Active Ingredient: Asiaticoside Herbal Plant

Asiaticoside is another active saponin, which induced type-I collagen synthesis in human dermal fibroblast cells.

Centella asiatica contains several active triterpenoids, saponins, including madecassoside, asiaticoside, centelloside, and asiatic acid, which have been reported to increase cellular hyperplasia, collagen production, granulation tissue levels of DNA, protein, total collagen, hexosamine, rapid maturation, and crosslinking of collagen [109]. Haftek et al. [110] have performed a randomized double-blind clinical trial and found significant improvement of the clinical score for wrinkles, suppleness, firmness, roughness, and skin hydration. Asiaticoside is another active saponin, which induced type-I collagen synthesis in human dermal fibroblast cells. Triterpenes including asiatic acid, madecassic acid, and asiaticoside extracted from C. asiatica were screened on human fore skin fibroblast monolayer cultures; it was observed that collagen synthesis was increased in a dose-dependent manner, whereas the specific activity of neosynthesized collagen was decreased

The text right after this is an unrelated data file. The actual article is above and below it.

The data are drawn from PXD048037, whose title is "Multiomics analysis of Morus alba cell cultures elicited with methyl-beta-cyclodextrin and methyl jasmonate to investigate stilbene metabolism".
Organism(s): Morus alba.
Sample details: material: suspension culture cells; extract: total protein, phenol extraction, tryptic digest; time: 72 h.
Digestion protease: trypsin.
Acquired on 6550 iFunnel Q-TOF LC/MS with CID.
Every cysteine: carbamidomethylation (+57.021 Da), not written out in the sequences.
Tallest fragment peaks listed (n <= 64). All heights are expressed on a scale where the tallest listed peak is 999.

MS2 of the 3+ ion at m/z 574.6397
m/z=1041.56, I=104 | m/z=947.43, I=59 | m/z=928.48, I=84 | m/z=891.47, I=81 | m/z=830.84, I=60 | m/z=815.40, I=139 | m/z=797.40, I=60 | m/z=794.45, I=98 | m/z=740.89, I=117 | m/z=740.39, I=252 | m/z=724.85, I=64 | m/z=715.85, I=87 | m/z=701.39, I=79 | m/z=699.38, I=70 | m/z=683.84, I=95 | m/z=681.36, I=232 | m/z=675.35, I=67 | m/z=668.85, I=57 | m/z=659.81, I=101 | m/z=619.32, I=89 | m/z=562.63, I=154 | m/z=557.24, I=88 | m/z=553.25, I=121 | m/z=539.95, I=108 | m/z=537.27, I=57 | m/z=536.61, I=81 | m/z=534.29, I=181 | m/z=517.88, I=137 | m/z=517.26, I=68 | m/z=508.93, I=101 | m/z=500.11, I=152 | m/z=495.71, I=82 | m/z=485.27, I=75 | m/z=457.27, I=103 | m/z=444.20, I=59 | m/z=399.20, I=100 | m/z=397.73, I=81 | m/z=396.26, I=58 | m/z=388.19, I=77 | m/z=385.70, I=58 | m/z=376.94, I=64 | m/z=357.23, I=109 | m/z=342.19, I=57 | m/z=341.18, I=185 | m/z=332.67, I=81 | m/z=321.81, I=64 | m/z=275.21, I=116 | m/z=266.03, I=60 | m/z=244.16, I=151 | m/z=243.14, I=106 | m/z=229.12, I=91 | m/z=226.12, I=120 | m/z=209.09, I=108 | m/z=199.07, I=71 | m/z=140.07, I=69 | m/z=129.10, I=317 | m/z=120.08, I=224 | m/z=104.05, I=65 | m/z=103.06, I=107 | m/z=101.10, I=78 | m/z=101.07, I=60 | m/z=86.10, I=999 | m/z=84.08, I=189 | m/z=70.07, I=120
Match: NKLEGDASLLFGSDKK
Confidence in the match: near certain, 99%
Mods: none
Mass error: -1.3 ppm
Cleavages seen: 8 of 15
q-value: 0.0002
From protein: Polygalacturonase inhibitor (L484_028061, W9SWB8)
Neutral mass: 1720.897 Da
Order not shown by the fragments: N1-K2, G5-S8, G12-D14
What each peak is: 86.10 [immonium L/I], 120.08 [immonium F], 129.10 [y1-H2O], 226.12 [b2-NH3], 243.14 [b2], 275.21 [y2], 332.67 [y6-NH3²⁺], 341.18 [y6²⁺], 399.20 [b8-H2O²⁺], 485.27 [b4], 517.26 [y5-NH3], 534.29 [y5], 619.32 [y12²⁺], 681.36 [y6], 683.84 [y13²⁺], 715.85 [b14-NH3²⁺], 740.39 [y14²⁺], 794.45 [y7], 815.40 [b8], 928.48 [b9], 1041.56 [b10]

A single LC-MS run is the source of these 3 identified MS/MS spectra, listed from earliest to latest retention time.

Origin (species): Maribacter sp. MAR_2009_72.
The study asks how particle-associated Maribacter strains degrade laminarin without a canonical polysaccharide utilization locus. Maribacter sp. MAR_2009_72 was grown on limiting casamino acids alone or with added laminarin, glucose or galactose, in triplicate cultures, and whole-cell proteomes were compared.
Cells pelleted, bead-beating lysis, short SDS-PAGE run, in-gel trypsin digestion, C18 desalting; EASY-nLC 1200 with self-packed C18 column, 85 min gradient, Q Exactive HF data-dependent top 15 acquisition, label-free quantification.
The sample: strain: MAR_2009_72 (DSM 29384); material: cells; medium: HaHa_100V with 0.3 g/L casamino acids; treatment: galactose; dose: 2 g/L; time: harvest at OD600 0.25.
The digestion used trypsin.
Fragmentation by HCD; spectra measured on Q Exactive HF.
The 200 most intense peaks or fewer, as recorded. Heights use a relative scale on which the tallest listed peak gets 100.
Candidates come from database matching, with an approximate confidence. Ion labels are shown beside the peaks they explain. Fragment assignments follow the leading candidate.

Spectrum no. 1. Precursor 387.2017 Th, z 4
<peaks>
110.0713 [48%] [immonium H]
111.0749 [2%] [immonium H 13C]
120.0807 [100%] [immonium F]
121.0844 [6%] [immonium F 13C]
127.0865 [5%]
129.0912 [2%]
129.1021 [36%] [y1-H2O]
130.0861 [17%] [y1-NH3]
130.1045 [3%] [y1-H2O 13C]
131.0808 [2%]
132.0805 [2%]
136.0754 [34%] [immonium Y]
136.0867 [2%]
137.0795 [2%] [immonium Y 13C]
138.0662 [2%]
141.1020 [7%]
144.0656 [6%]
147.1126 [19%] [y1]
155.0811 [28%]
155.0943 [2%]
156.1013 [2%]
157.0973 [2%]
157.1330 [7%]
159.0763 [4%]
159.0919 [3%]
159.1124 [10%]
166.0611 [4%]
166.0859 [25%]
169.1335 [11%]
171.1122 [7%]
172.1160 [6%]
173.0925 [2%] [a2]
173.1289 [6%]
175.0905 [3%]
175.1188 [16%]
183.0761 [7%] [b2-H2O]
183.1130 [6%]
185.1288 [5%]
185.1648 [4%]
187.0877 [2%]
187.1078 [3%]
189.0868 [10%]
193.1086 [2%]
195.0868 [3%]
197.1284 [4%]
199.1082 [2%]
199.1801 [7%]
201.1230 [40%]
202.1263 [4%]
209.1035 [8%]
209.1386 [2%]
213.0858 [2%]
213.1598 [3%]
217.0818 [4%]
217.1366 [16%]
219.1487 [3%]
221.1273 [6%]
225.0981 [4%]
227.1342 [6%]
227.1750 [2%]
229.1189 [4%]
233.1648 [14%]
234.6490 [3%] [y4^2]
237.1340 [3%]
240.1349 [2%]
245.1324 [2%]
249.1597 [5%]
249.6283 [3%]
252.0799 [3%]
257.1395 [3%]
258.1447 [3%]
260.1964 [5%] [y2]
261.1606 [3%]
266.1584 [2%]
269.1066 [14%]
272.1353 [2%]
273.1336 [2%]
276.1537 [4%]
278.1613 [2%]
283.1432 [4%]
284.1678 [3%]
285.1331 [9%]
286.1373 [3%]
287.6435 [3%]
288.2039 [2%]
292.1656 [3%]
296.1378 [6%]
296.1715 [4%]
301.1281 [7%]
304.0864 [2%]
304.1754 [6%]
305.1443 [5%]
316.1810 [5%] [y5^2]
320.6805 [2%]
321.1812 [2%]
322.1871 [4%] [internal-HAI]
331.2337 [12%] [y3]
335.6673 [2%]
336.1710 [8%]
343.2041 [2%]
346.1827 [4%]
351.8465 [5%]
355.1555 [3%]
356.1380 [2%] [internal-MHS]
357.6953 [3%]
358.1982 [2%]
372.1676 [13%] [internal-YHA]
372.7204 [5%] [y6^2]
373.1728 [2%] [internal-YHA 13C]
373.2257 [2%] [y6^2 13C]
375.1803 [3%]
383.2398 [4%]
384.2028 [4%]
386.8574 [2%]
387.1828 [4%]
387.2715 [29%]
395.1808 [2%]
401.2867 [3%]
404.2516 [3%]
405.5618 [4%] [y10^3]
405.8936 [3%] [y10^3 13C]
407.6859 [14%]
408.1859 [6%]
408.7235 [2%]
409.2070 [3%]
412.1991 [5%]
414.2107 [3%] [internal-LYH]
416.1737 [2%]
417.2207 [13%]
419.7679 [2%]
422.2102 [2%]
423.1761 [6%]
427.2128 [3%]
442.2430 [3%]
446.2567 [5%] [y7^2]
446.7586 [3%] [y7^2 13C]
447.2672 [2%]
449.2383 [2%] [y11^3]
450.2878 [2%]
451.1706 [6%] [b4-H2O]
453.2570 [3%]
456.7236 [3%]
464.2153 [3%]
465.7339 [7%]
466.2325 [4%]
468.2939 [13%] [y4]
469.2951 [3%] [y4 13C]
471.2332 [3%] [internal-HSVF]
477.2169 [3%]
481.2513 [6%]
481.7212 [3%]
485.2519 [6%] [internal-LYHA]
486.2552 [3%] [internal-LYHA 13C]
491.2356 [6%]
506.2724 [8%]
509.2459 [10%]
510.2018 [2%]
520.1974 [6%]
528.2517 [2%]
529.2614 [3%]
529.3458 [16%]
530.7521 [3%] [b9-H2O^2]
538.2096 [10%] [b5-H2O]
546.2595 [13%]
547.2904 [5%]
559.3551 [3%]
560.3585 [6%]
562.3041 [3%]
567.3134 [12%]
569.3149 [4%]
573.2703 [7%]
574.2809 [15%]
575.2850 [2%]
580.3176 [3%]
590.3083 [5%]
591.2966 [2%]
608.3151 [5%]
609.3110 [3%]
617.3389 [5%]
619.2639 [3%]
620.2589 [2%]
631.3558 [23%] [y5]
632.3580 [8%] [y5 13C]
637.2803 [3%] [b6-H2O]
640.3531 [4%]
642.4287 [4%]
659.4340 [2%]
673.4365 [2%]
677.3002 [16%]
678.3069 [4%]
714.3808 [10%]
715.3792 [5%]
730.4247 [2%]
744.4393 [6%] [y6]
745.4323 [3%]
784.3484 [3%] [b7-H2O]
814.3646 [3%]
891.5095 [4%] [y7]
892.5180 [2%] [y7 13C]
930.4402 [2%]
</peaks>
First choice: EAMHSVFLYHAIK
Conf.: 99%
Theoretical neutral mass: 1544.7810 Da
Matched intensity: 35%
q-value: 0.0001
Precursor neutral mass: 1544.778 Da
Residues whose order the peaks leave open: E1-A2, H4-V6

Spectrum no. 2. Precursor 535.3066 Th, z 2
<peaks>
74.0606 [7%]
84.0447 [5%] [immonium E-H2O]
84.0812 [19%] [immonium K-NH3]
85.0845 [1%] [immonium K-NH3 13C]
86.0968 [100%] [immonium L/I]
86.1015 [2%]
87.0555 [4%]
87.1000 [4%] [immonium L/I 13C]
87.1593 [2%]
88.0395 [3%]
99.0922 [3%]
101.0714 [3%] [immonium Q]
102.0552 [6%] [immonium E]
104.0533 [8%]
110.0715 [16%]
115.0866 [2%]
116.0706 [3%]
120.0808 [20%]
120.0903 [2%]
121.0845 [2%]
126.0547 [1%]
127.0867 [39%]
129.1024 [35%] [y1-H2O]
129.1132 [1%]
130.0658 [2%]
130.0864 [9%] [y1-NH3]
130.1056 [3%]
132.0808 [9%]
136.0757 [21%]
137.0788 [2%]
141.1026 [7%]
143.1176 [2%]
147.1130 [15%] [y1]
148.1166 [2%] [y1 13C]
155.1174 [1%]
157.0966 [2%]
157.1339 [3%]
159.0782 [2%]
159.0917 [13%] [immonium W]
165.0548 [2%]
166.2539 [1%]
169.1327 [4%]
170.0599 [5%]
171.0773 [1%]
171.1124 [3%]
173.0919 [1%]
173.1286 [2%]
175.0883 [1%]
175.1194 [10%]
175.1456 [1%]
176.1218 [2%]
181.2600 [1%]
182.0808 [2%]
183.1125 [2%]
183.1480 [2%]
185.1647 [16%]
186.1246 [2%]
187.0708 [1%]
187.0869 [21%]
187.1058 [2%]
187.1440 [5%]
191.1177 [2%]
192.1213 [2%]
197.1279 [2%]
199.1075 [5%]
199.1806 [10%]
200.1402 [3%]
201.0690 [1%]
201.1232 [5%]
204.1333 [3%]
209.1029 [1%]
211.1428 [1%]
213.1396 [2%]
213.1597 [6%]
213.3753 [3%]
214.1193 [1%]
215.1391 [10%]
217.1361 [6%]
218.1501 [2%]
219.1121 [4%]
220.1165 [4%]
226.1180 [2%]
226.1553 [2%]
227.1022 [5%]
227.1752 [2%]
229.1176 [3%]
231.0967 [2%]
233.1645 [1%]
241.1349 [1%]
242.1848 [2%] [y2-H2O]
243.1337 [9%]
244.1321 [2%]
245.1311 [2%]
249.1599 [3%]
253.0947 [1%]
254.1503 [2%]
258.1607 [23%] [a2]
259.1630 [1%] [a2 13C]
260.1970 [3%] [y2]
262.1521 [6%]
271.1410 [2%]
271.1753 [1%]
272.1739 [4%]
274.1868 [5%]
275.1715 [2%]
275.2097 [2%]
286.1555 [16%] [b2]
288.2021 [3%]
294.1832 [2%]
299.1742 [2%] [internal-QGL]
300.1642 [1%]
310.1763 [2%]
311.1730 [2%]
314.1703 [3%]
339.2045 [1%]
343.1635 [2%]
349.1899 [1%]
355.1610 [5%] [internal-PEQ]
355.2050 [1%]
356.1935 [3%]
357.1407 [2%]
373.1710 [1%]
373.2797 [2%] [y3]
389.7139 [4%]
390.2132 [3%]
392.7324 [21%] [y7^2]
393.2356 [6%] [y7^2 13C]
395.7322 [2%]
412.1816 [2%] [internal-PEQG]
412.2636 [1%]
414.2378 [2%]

Asiaticoside in C. asiatica has wound curative ability by increasing angiogenesis and collagen formation. The asiaticoside enhances the stretching strength of the newly formed skin and promotes the wound’s healing. It also prevents the inflammatory process, which may increase the capillary permeability and provoke hypertrophy in abrasions (Incandela et al., 2001). In the laboratory, antioxidant levels were observed on one animal to study the effects of asiaticoside, and the antioxidants played a key role in the healing of injuries (Shukla et al., 1999). The investigator studied the effects of asiaticoside on delayed as well as normal wound healing. In studies, it was observed that topical uses of 0.2% solution of asiaticoside resulted in an increase in collagen content, 57% in tensile strength, 56% in hydroxyproline, and well epithelization in guinea pig punch wounds. But healing is delayed in streptozotocin diabetic rats, so topical application of 0.4% solution of asiaticoside on punch injuries increased tensile strength, epithelization, hydroxyproline, and collagen contents there by smoothing the healing. Oral and topical administration of an alcoholic extract of C. asiatica was studied in the laboratory. Asiaticoside was more active orally at a 1 mg/kg dose in the guinea pig punch and 40 μg/disk in chick wound. The wounds treated by extract were observed to epithelialize quicker and the speed of wound contraction was greater, as compared to the control. These results showed that C. asiatica produced different actions on the different stages of scar repair in normal as well as delayed healing models (Shukla et al., 1999).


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